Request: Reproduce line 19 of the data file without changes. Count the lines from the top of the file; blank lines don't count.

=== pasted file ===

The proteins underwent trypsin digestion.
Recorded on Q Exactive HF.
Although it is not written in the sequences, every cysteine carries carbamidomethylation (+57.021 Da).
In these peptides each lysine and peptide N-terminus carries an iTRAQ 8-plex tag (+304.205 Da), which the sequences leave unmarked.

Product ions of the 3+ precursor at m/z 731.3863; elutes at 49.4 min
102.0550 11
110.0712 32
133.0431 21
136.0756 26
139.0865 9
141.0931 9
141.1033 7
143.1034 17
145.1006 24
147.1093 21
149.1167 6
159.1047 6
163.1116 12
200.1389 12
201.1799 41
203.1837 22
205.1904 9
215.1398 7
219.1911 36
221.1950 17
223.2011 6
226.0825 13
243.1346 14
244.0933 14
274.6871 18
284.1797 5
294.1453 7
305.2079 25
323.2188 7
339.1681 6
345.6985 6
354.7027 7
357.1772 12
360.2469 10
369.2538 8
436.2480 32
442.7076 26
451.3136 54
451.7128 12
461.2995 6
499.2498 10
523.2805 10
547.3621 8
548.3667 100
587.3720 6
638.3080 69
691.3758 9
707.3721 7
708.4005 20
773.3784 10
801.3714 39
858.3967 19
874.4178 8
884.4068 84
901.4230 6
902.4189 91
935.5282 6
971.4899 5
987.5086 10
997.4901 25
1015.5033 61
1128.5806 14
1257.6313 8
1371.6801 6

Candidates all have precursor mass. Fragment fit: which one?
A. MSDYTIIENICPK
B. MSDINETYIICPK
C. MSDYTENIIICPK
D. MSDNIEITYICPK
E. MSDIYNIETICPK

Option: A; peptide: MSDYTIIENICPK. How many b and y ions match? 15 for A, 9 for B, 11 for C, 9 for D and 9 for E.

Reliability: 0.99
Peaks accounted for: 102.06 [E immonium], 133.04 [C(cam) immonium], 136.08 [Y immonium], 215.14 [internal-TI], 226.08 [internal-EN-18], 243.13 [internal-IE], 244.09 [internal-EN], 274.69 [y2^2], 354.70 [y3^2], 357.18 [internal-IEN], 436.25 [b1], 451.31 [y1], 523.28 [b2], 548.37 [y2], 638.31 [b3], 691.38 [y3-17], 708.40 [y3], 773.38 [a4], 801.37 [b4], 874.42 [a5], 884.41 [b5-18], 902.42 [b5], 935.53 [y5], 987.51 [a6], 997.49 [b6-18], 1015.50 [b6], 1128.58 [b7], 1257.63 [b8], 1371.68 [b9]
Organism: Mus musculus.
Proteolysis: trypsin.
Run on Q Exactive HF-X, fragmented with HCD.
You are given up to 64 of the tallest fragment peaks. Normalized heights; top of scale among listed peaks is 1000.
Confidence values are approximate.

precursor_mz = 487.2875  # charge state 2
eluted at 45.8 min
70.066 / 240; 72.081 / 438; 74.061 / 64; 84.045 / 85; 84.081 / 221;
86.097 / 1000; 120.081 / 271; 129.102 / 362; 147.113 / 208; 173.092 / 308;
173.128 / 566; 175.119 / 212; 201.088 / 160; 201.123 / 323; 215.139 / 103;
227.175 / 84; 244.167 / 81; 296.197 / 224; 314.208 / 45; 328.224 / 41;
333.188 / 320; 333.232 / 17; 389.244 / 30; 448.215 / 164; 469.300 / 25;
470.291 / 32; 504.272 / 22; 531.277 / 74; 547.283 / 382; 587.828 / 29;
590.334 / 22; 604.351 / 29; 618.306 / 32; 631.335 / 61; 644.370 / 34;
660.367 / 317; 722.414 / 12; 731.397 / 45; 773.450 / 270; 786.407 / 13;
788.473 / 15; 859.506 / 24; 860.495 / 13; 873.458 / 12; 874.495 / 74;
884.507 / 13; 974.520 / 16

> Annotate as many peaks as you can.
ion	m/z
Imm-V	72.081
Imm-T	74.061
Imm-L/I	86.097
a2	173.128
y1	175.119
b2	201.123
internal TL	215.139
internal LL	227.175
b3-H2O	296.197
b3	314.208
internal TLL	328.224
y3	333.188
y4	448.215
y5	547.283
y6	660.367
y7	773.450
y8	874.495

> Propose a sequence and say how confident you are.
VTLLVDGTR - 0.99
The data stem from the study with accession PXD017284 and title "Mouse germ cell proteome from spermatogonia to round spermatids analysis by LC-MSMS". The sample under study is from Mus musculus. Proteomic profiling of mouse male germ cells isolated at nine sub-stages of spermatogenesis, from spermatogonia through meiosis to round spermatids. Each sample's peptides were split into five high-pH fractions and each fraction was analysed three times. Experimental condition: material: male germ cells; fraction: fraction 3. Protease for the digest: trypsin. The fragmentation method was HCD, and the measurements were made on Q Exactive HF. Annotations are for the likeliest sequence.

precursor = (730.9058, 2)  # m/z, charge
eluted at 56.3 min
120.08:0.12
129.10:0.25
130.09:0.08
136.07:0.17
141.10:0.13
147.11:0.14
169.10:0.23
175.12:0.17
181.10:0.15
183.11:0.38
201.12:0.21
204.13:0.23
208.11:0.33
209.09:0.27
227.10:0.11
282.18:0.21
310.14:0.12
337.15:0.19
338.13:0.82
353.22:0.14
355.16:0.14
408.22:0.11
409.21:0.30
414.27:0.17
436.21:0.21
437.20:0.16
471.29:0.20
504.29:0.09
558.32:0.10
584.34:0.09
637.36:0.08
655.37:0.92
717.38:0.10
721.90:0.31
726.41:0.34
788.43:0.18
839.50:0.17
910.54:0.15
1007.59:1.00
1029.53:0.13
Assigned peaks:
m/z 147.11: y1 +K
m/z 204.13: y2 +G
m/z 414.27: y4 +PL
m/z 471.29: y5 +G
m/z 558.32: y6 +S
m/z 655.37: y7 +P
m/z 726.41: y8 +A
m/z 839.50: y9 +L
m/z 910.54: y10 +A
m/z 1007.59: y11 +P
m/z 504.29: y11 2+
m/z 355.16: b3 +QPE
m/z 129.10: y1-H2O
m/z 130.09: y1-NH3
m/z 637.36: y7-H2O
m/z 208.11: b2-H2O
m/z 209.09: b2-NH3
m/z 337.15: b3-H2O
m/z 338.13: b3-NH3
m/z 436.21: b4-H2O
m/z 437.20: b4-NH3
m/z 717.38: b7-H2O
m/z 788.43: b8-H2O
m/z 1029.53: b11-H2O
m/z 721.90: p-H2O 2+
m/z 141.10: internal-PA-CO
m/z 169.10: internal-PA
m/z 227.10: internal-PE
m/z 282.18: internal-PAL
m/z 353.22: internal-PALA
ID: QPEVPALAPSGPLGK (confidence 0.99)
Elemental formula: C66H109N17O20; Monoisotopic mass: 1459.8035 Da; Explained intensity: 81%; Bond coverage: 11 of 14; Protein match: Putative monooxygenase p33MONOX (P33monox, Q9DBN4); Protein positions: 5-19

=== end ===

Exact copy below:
200.1389 12